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The objective of this study is to investigate the behaviour in the internet of patients suffering from anorexia and bulimia nervosa. Particularly, the communicative usage of the internet as well as the quality of relationships and social support received in discussion boards and social networks are studied. In addition, this study aims to investigate the influence of discussion boards on the course of the disease and the level of awareness and usage of pro-anorectic discussion boards witch declare eating disorders not as a disease but as lifestyle. Furthermore the acceptability of internetbased therapies in the sense of e-mental health is analyzed. E-mental health describes the usage of new technologies like the internet or mobile phones in the field of prevention, early detection, therapy and relapse prevention of psychiatric disorders.
Methods: Data was gathered by the use of anonymous completed questionnaires from 81 out- and inpatient participants aged 18 to 35 years old (mean 23,99 years ± 3,97 SD) suffering from anorexia and bulimia nervosa. Patients were recruited in 2012 throughout Germany and their answers were compared to answers from 81 controls. 93,8 % were female and 6,2 % male.
Results: There was no difference found in the weekly amount of usage of the internet and discussion boards between eating disordered patients and the control group. Principally internet is used for e-mails and search engines. Patients use the internet more for discussion boards (p = 0,030) and social networks (p = 0,019) than the control group does. Patients with eating disorders who use discussion boards behave more actively in discussion boards than the control group does (p = 0,004). They also visit discussion boards significantly more often because of emotional needs, particularly when they have negative feelings (p < 0,001) or to distract themselves from trouble (p = 0,001). Patients claim that discussion boards can have positive as well as negative impacts on the course of their disease. Pro-anorectic websites are known by half of the patients, whereas a fifth affirms to have habitually used these websites. Internetbased therapies are known by less than 20 % of the patients and there is a rather sceptical opinion about them. Participants relationships in discussion boards and social networks are seen as less important and relationships based outside of the virtual world are considered more important. However, patients with anorexia and bulimia nervosa who use discussion boards experience a significantly higher quality of interpersonal contact like comprehension, a sense of belonging and respect on the discussion boards in comparison to the control group (p < 0,001). They also claim to receive significantly more social support in discussion boards (p < 0,001) as well as strengthen personal and social competence such as self-esteem and openness than controls (p = 0,044).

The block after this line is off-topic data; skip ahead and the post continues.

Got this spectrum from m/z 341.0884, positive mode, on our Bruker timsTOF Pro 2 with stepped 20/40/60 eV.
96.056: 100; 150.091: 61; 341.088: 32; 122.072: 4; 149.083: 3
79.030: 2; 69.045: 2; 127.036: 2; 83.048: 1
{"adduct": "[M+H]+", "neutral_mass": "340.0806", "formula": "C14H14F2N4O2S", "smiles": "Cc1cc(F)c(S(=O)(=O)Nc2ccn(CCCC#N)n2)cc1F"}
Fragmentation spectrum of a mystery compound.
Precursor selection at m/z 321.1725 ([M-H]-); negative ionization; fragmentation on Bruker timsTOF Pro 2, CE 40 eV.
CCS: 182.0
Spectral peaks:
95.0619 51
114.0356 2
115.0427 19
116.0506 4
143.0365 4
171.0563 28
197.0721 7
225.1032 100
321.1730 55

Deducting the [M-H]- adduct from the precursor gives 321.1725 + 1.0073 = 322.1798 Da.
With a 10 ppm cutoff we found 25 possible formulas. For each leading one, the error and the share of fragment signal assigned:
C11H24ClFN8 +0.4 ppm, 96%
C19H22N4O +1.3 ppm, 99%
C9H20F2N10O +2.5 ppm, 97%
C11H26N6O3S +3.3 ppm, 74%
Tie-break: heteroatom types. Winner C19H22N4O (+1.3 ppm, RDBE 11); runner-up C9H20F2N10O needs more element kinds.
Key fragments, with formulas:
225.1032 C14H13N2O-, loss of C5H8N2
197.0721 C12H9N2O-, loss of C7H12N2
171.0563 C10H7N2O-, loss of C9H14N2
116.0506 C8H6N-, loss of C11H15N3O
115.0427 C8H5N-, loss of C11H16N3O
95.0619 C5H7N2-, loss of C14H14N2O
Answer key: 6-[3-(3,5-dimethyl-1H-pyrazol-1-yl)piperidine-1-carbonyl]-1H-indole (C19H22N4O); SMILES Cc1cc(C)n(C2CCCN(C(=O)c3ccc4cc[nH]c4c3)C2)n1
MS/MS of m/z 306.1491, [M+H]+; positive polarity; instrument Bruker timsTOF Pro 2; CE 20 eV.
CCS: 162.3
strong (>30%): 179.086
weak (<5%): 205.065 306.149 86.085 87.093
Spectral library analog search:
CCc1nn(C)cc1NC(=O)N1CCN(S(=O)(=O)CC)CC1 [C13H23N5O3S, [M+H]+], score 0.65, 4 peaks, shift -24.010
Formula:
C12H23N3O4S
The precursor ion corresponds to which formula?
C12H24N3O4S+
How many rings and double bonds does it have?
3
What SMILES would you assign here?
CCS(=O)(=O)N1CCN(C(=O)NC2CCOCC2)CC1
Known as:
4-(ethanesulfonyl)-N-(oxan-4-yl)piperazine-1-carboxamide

Discussion: There are some promising results regarding e-mental health in the area of eating disorders. It appears that discussion boards are more important for patients with anorexia and bulimia nervosa than for controls. Patients use the internet more as a communicative medium and they receive more social support in discussion boards than the control group does. Nevertheless there is a limited meaningfulness of the results concerning discussion boards due to the small number of sample. With the help of a broader knowledge of the behaviour in the internet of patients with anorexia and bulimia nervosa therapies can be designed more efficiently. Future studies should investigate which discussion boards promote healthy lifestyles and which ones encourage eating disorders. Furthermore future research should focus on how e-mental health can be integrated effectively into the therapy of eating disorders.
Conclusion: The results of this study suggest that e-mental health could be a good complement to the current therapy for many patients suffering from anorexia and bulimia nervosa.